The Other I

September 3, 2010

Never say never

Filed under: Catholicism and other questions of religion — theotheri @ 4:04 pm

Shortly after I met the man who is now my husband, he made some reference to my being a Catholic.  “Oh, I’m not a Catholic anymore,” I assured him.  I don’t even believe in God.”

At that time my husband was a Protestant sociologist at Edinburgh University in the then seminal field of the sociology of religion.  “Ah,” he said, “it takes a lot more than no longer believing in God not to be Catholic through and through.”  He meant, of course, that one does not change the encompassing cultural assumptions of Catholicism simply by abandoning the doctrine.  I didn’t understand it then, but I understand a lot more now.

He was talking about things like the role of women, the understanding of marriage, the raising of children, attitudes toward achievement and ambition, one’s relationship to the community, the source of one’s sense of purpose and self-worth, the particular dimensions of guilt.

Not all of these things are necessarily negative.  I have been grateful for many of them.  But it is only with time that I have realized how many I never questioned.  They were just the way things were, and the way everyone with a sense of moral decency lived.

Being married to an English Protestant and living and working outside the country in which I was born have made me realize just how profound the alternatives are.  Not only experience but psychology, sociology, philosophy, history, religious studies, and anthropology, all of which I studied on a graduate level, were enlightening.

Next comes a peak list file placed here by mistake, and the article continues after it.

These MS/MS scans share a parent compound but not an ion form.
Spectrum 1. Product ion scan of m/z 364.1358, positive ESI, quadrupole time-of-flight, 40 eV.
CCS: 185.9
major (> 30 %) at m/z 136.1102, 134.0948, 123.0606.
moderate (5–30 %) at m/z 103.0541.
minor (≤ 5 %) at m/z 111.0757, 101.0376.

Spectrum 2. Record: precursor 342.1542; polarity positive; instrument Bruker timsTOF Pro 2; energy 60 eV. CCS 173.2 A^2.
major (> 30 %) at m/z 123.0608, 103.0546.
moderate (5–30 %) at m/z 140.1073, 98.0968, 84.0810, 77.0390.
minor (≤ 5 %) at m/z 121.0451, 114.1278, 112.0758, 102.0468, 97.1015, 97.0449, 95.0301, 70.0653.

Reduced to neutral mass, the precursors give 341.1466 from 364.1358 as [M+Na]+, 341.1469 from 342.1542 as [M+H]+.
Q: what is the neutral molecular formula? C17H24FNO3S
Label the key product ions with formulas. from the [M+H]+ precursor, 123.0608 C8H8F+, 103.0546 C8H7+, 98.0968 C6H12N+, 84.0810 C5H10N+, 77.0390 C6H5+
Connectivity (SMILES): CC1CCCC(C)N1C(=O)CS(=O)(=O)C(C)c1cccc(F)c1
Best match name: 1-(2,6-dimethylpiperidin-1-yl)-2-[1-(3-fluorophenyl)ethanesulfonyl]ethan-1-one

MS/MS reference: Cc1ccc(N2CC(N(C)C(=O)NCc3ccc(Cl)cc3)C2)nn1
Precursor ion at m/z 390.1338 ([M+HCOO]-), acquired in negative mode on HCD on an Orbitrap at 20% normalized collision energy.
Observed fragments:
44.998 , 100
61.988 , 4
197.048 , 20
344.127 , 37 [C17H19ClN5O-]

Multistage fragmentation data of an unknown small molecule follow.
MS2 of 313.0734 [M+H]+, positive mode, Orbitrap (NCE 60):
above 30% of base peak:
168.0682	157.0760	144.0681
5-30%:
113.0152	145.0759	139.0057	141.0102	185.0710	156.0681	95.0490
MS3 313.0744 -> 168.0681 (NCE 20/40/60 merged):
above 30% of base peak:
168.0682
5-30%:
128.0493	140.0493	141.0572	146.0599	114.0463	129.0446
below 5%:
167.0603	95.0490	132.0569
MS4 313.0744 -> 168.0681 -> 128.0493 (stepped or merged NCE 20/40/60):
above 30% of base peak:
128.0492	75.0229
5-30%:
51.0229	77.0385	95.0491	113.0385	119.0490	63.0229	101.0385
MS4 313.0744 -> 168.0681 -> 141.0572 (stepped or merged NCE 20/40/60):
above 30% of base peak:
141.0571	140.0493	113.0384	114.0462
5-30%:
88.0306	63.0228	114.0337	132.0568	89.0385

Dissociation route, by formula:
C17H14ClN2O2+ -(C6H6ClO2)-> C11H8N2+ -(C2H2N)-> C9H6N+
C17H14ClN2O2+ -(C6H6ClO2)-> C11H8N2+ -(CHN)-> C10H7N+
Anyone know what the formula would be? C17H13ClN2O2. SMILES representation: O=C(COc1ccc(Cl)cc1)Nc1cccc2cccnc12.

Nonetheless, being raised as a Catholic, just as being raised in any other strong cultural tradition, is a profound and pervasive influence.  Changing attitudes and values rarely happens quickly.

This view, however, is quite different from the Roman Catholic value that basically says that one can never stop really being a Catholic.  Catholics might become “fallen Catholics,” or “apostate Catholics.”  But they can’t ever become non-Catholics.  This is the view that is reflected in Evelyn Waugh’s Brideshead Revisited, when the dying father, who has rejected the Church for years, calls for the priest on his deathbed.

I find this attitude immensely irritating.  Yes, it takes time and thought and experience.  It probably takes a certain level of ability and a predisposition to think about these things.

But the view that one can’t ever really stop being a Catholic, or can’t ever really stop believing in God or in heaven and hell is brain washing with no substantial evidence to back it up.

If you are wondering what started all this, it was a discussionon somebody else’s blog.  Nobody actually accused me of still being a Catholic, but I was reminded of it.   And it was made worse by a relative who assured me that it was true.

“Just wait,” he said “until you are dying.”

As Lucy would say:  Grrr.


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